Despite growing international recognition of the artist’s importance, demand for Zao Wou-Ki’s work is concentrated largely in Asian private collections. Hong Kong sales accounted for around 90% of the artist’s total hammer price across Christie’s, Sotheby’s and Phillips in 2019, with Paris as the next leading sale site. Some of Zao’s most expensive works have been traded by high profile Taiwanese buyers in particular. Forbes cites DeVictor Ma, Chairman of Taiwan’s Yuanta Financial Holdings, Pierre T. M. Chen of the Yageo Foundation and Richard Tsai of Fubon Financial among them. Other works reside in major international museum collections in the U.S. and Europe including the Metropolitan Museum of Art, the Centre Pompidou, and the Tate Modern.
Zao’s most valuable works hail from his seminal Hurricane Period from the 1960s to 1980s. The artist’s association with Western painters like Pierre Soulages and Franz Kline, his role as a leading modernist but his unassailable Chinese connection and the wall-power of his works are some of the key factors contributing to his appeal among the wealthy class in Asia.
The most recent high-caliber Zao Wou-Ki to come to auction, a monumental red abstract from 1963—the largest work in the series of red paintings from his Hurricane period—titled 21.10.63 was reserved for the Hong Kong leg of the Christie’s ONE auction staged on July 10. It was poised to be the leading lot of the first session. Tagged with a pre-sale estimate of $10 million, the work failed to find a buyer after reaching a bid of HKD 80 million. Despite the missed mark in the ONE auction, a host of other works by Zao performed above estimates leading up to the Christie’s sale. In Sotheby’s Hong Kong series, seven canvases by Zao Wou-ki placed with buyers, with 20.03.60 achieving the highest selling price of the season at $14.8 million.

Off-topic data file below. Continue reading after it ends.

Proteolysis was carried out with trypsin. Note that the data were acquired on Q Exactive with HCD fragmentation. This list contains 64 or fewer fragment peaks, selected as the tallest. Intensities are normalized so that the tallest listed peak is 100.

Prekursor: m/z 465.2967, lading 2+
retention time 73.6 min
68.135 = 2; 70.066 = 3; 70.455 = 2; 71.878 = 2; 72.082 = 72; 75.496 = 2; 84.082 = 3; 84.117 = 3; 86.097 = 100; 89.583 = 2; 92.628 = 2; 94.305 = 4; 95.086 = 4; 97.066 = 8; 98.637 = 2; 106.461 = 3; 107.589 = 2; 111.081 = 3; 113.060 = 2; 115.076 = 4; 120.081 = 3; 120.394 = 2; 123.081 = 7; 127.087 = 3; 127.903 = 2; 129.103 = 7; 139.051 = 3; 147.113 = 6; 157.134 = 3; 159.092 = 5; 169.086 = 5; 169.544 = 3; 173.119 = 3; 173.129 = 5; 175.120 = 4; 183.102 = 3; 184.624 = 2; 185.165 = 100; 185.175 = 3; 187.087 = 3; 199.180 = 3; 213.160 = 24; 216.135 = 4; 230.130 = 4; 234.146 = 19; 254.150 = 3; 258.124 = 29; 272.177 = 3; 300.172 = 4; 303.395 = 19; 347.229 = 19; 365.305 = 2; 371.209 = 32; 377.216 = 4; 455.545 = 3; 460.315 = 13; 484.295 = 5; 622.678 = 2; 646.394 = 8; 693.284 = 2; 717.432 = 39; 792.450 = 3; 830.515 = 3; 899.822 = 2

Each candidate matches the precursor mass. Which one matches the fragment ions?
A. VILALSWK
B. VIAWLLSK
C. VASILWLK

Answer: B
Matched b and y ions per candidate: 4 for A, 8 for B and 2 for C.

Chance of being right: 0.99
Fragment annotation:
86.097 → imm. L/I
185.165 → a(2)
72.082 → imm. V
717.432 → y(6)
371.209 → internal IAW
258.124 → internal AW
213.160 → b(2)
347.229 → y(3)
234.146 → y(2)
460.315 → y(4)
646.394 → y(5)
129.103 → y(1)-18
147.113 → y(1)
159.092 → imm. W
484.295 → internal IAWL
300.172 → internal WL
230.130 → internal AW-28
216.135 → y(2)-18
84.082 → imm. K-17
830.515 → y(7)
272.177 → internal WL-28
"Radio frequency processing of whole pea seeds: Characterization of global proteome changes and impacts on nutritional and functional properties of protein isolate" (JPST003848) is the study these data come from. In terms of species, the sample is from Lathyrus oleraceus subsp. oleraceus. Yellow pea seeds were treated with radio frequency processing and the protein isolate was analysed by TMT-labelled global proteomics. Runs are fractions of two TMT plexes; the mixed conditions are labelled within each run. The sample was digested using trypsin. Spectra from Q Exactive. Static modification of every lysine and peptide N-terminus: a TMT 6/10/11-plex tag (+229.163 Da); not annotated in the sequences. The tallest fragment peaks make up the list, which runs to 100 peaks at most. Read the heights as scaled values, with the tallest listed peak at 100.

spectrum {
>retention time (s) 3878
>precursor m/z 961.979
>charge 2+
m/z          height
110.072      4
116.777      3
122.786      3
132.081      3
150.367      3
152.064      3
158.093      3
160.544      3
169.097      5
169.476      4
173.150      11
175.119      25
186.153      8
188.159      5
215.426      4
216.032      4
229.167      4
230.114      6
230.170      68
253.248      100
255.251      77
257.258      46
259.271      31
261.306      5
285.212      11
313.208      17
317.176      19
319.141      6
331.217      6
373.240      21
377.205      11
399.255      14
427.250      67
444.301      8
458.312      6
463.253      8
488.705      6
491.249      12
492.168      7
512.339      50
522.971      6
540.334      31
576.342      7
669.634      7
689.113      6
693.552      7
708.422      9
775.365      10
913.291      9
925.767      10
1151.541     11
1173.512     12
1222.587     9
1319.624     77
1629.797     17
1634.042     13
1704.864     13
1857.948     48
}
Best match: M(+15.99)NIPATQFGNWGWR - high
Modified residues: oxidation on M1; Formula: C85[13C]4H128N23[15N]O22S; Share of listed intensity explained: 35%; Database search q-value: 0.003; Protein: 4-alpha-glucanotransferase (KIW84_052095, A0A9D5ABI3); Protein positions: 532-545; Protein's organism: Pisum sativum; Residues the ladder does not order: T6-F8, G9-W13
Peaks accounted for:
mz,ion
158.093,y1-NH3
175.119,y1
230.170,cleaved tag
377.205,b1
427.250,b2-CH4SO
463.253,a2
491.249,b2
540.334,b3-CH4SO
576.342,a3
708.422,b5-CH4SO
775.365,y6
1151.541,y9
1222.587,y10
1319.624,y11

According to the Pi-eX report, Zao’s market has shown a steady increase in total hammer price from 2007 and 2019. The first milestone for the artist’s market, in 2013, was when the total hammer for the artist reached nearly 100 million, landing above the high estimate. This was a significant rise above the 2012 total hammer, which came at around $30 million. 2013 brought Zao’s hammer prices to a new leveled between $60 to $100 million until 2017. 2018 saw the highest valued work by Zao surface on the secondary market—with an aggressive high estimate that paved the way for the leading hammer total realized in 2019. As Zao’s works on the resale market have increased in estimated value, the works have consistently landed within pre-sale estimates showing a solid overall performance and low market volatility.
In the graph featured above, the average hammer price of Zao’s works traded at top auction houses have seen an 800 percent increase in the past eight years— from $500,000 in 2007 to $4.5 million realized in 2019. Each of the graphs illustrating hammer price performance shows a steep incline from 2016 to 2019 for pre-sale value, with the average high estimate moved to a new price point of $5 million.